And that's where solidarity comes in. I think every mother is responsible for supporting other mothers to the best of her ability. We need to think of ourselves as co-workers, as members of a big-ass mothering team that's only as strong as its weakest link. A big part of that is suspending our judgment and not being afraid of our differences. Too often we go out into the world in search of Mothers Like Ourselves, when mothers not like ourselves have so much to teach us. We need communities of support, sure, especially if we don't have a lot of personal privilege. But we also need to stop fearing each other and display as much trust as we can.

SG: Wanna talk about Dr. Sears for a minute? It took me a long while to take him with a grain of salt. I think it was when I read in the Gentle Discipline book that he started helping ol’ Martha out after baby number 4 or 5 arrived. What a schmuck.

MI: Yeah, I'm afraid I'm not a fan of Dr. Sears. I think that if individual parents practice and benefit from the tenets of attachment parenting, then of course what's to argue about? You make the choices that work best for the individuals in your family arrangement, including the parents and siblings.

But I don't think Dr. Sears really understands the extent of his own sexism. The form of attachment parenting he espouses puts a lot of unnecessary pressure on women, and as a pediatrician he has no concept of adult mental health. To say that "babywearing prevents depression" or that “breastfeeding relaxes women so much that they don't need antidepressants” is medically irresponsible. It really concerns me that mothers and fathers are reading these statements and taking them as gospel, and they're feeling like failures because they don't measure up to the Sears standard—which in turn makes them more anxious and depressed. I lived and died by The Baby Book for the first six months of my son's life before I realized that Dr. Sears doesn't have all the answers and that in fact some of his answers are wrong. Some parents--parents of multiples, single parents, two-earner families--can't do all of the five Bs or whatever. I've never seen anyone sling twins. I'm sure it's possible, but just because something is possible doesn't mean that every mother can and should do it and sucks as a parent if she doesn't. If you are depressed, reasoning qualitatively about all this dogma is really hard for you. Let mothers make their own choices and don't make them feel like shit if they're Not Martha.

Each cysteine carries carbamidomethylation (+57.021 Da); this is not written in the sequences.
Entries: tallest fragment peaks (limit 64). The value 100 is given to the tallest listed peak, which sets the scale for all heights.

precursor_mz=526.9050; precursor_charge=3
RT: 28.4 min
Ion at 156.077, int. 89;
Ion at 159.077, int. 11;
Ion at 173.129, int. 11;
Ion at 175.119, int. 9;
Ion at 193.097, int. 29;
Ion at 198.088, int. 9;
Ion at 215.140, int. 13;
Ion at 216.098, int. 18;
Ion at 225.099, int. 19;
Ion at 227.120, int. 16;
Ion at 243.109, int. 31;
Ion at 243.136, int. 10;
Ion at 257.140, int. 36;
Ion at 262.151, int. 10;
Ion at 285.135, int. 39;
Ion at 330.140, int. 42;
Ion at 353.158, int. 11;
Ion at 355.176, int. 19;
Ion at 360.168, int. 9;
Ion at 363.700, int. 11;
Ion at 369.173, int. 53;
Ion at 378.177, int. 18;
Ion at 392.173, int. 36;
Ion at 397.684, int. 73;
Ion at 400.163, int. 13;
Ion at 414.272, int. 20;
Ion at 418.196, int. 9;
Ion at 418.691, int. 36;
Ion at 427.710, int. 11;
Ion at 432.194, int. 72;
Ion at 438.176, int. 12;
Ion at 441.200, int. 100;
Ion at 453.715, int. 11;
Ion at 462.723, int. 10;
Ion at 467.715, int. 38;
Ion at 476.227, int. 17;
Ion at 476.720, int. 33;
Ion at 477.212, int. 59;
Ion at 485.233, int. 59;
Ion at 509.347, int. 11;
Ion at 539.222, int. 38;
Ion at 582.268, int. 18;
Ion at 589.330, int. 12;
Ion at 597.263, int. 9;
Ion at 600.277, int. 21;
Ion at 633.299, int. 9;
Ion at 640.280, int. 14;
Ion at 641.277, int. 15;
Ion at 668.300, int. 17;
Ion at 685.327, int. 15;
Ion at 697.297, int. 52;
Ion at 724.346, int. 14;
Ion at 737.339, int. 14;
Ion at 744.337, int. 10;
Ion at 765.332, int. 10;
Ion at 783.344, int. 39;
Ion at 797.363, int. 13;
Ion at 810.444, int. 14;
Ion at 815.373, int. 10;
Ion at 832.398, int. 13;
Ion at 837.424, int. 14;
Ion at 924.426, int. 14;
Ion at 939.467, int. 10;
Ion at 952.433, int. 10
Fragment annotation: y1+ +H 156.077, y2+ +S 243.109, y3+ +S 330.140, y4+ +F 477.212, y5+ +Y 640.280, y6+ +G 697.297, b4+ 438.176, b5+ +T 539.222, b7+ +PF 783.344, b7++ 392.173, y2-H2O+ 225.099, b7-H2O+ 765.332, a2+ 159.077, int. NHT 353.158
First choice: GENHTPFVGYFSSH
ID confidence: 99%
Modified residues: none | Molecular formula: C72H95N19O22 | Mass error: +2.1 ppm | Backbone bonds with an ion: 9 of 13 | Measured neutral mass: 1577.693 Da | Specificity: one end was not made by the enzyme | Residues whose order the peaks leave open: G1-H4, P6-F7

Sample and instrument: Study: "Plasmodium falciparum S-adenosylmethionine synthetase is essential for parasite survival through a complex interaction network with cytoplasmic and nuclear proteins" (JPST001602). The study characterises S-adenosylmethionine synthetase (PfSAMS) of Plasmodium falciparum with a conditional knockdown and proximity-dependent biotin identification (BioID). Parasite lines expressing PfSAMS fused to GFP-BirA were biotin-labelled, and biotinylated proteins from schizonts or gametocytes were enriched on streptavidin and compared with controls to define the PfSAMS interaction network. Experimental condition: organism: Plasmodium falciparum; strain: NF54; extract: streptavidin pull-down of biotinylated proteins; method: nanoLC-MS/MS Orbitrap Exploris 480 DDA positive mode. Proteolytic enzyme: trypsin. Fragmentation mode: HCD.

There was a mom at a reading last week who told me—no kidding--that she is in therapy because she's gotten into "AP martyr mode" and it's making her crazy. Her problems probably don't begin and end with Dr. Sears, and in previous generations mothers probably went batshit over not being able to get their babies on schedules or whatnot. But I'm pretty much over these ironclad parenting directives being handed down by men who aren't primary caregivers for their children.

SG: How do we start building strong, supportive mama communities?

MI: Build strong and supportive communities any possible way you can, one mother at a time. Use the Web. Start a group and make wheat paste and flyers. Tell your story to people, whatever your story is. When you see a mother in public, tell her she's doing a good job. If you're at the grocery store or in a restaurant and there's another family there, talk to them. Talk to businesses in your town about doing family-friendly special events; make sure working and poor parents aren't excluded. Reserve the event room at your library and organize a clothing or book or toy swap. If you have room where you live, host a party once a week and invite mothers, tell them to bring their friends and their kids and put on music and let everybody go crazy playing with shaving cream or playdough on the kitchen table. I have one crazy friend who will literally accost women with strollers who are walking in her neighborhood and invite them back to her house for coffee. She's awesome. It sounds silly and coffeeklatschy, but this sense of comradeship is exactly what is missing from our lives as mothers. You get mothers together, and they will talk about what's bothering them, and it's usually heavy stuff once you get past the small talk.

SG: What are you working on now? What's next?

MI: Right now I'm working on shilling for the book. I mean that semi-facetiously. Promotion is time-consuming, and a lot of other things had to get shelved. I have a couple of projects I'd been working on intermittently during the time I was writing and shopping Inconsolable. One of them is fiction, and I'm really excited about that because I haven't written fiction in ten years. I don't know what's going to happen with any of that. On the other hand, I feel grateful for every day I'm able to just manage freelancing and taking care of my son. I'm looking forward to taking showers more regularly.